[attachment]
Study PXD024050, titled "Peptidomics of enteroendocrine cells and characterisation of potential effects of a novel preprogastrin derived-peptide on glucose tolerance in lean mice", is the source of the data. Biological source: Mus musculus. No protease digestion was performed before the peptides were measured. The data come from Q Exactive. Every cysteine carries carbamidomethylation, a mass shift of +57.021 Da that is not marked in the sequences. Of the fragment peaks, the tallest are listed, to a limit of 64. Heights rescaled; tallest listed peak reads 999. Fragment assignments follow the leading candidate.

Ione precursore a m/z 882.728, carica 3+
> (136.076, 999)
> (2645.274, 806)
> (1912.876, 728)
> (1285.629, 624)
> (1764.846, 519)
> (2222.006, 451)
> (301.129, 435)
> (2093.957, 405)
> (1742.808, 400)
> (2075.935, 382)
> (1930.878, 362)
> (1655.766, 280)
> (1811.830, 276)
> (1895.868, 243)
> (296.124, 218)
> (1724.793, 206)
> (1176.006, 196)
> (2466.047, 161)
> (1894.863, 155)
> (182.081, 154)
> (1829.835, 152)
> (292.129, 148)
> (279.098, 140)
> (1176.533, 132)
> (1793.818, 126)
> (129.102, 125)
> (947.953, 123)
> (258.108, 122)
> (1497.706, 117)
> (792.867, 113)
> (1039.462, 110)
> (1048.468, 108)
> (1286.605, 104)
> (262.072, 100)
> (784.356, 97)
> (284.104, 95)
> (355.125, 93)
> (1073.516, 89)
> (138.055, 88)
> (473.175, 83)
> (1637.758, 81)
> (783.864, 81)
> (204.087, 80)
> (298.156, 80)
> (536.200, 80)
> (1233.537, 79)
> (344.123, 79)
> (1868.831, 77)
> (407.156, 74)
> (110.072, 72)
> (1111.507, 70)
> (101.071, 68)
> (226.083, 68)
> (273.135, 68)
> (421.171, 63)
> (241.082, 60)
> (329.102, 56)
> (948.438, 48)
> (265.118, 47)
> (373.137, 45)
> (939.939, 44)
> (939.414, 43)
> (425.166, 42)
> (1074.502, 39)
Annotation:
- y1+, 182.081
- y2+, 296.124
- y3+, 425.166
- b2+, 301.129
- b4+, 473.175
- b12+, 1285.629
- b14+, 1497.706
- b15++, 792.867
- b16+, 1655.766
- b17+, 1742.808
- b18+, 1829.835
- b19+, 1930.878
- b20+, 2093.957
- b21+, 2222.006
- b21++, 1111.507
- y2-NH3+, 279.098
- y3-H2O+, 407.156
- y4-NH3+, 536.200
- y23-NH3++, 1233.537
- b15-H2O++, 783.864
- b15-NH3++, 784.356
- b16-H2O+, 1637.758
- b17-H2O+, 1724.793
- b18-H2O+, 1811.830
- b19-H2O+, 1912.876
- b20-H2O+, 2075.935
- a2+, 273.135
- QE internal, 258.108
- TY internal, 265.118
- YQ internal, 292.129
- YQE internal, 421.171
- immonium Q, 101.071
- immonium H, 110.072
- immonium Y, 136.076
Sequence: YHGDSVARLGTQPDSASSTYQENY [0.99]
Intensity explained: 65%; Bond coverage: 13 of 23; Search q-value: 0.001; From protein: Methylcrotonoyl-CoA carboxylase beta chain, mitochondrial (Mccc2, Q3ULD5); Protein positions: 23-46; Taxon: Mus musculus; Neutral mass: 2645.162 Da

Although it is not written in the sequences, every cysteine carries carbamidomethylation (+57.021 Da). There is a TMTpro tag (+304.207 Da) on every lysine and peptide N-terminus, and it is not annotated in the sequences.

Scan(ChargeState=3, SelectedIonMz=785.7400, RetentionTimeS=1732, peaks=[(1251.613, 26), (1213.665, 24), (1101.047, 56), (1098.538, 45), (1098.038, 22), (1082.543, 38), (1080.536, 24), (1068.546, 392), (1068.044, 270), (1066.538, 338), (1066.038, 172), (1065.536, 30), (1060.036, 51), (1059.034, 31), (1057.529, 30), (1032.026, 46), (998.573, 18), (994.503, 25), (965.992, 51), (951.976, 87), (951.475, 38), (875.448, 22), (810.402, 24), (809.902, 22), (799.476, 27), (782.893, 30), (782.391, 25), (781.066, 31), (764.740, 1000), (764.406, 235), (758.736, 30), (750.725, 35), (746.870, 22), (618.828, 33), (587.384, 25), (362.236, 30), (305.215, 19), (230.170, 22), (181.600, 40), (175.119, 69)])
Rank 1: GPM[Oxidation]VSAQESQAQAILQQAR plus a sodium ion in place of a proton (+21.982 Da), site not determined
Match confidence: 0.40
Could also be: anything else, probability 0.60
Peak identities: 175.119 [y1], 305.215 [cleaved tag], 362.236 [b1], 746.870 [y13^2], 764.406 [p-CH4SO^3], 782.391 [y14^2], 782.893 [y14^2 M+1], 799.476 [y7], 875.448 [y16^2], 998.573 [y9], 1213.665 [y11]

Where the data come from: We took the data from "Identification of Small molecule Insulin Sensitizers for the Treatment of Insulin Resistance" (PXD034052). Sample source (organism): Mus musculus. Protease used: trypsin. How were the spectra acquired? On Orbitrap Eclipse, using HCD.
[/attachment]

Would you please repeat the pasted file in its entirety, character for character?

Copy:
Study PXD024050, titled "Peptidomics of enteroendocrine cells and characterisation of potential effects of a novel preprogastrin derived-peptide on glucose tolerance in lean mice", is the source of the data. Biological source: Mus musculus. No protease digestion was performed before the peptides were measured. The data come from Q Exactive. Every cysteine carries carbamidomethylation, a mass shift of +57.021 Da that is not marked in the sequences. Of the fragment peaks, the tallest are listed, to a limit of 64. Heights rescaled; tallest listed peak reads 999. Fragment assignments follow the leading candidate.

Ione precursore a m/z 882.728, carica 3+
> (136.076, 999)
> (2645.274, 806)
> (1912.876, 728)
> (1285.629, 624)
> (1764.846, 519)
> (2222.006, 451)
> (301.129, 435)
> (2093.957, 405)
> (1742.808, 400)
> (2075.935, 382)
> (1930.878, 362)
> (1655.766, 280)
> (1811.830, 276)
> (1895.868, 243)
> (296.124, 218)
> (1724.793, 206)
> (1176.006, 196)
> (2466.047, 161)
> (1894.863, 155)
> (182.081, 154)
> (1829.835, 152)
> (292.129, 148)
> (279.098, 140)
> (1176.533, 132)
> (1793.818, 126)
> (129.102, 125)
> (947.953, 123)
> (258.108, 122)
> (1497.706, 117)
> (792.867, 113)
> (1039.462, 110)
> (1048.468, 108)
> (1286.605, 104)
> (262.072, 100)
> (784.356, 97)
> (284.104, 95)
> (355.125, 93)
> (1073.516, 89)
> (138.055, 88)
> (473.175, 83)
> (1637.758, 81)
> (783.864, 81)
> (204.087, 80)
> (298.156, 80)
> (536.200, 80)
> (1233.537, 79)
> (344.123, 79)
> (1868.831, 77)
> (407.156, 74)
> (110.072, 72)
> (1111.507, 70)
> (101.071, 68)
> (226.083, 68)
> (273.135, 68)
> (421.171, 63)
> (241.082, 60)
> (329.102, 56)
> (948.438, 48)
> (265.118, 47)
> (373.137, 45)
> (939.939, 44)
> (939.414, 43)
> (425.166, 42)
> (1074.502, 39)
Annotation:
- y1+, 182.081
- y2+, 296.124
- y3+, 425.166
- b2+, 301.129
- b4+, 473.175
- b12+, 1285.629
- b14+, 1497.706
- b15++, 792.867
- b16+, 1655.766
- b17+, 1742.808
- b18+, 1829.835
- b19+, 1930.878
- b20+, 2093.957
- b21+, 2222.006
- b21++, 1111.507
- y2-NH3+, 279.098
- y3-H2O+, 407.156
- y4-NH3+, 536.200
- y23-NH3++, 1233.537
- b15-H2O++, 783.864
- b15-NH3++, 784.356
- b16-H2O+, 1637.758
- b17-H2O+, 1724.793
- b18-H2O+, 1811.830
- b19-H2O+, 1912.876
- b20-H2O+, 2075.935
- a2+, 273.135
- QE internal, 258.108
- TY internal, 265.118
- YQ internal, 292.129
- YQE internal, 421.171
- immonium Q, 101.071
- immonium H, 110.072
- immonium Y, 136.076
Sequence: YHGDSVARLGTQPDSASSTYQENY [0.99]
Intensity explained: 65%; Bond coverage: 13 of 23; Search q-value: 0.001; From protein: Methylcrotonoyl-CoA carboxylase beta chain, mitochondrial (Mccc2, Q3ULD5); Protein positions: 23-46; Taxon: Mus musculus; Neutral mass: 2645.162 Da

Although it is not written in the sequences, every cysteine carries carbamidomethylation (+57.021 Da). There is a TMTpro tag (+304.207 Da) on every lysine and peptide N-terminus, and it is not annotated in the sequences.

Scan(ChargeState=3, SelectedIonMz=785.7400, RetentionTimeS=1732, peaks=[(1251.613, 26), (1213.665, 24), (1101.047, 56), (1098.538, 45), (1098.038, 22), (1082.543, 38), (1080.536, 24), (1068.546, 392), (1068.044, 270), (1066.538, 338), (1066.038, 172), (1065.536, 30), (1060.036, 51), (1059.034, 31), (1057.529, 30), (1032.026, 46), (998.573, 18), (994.503, 25), (965.992, 51), (951.976, 87), (951.475, 38), (875.448, 22), (810.402, 24), (809.902, 22), (799.476, 27), (782.893, 30), (782.391, 25), (781.066, 31), (764.740, 1000), (764.406, 235), (758.736, 30), (750.725, 35), (746.870, 22), (618.828, 33), (587.384, 25), (362.236, 30), (305.215, 19), (230.170, 22), (181.600, 40), (175.119, 69)])
Rank 1: GPM[Oxidation]VSAQESQAQAILQQAR plus a sodium ion in place of a proton (+21.982 Da), site not determined
Match confidence: 0.40
Could also be: anything else, probability 0.60
Peak identities: 175.119 [y1], 305.215 [cleaved tag], 362.236 [b1], 746.870 [y13^2], 764.406 [p-CH4SO^3], 782.391 [y14^2], 782.893 [y14^2 M+1], 799.476 [y7], 875.448 [y16^2], 998.573 [y9], 1213.665 [y11]

Where the data come from: We took the data from "Identification of Small molecule Insulin Sensitizers for the Treatment of Insulin Resistance" (PXD034052). Sample source (organism): Mus musculus. Protease used: trypsin. How were the spectra acquired? On Orbitrap Eclipse, using HCD.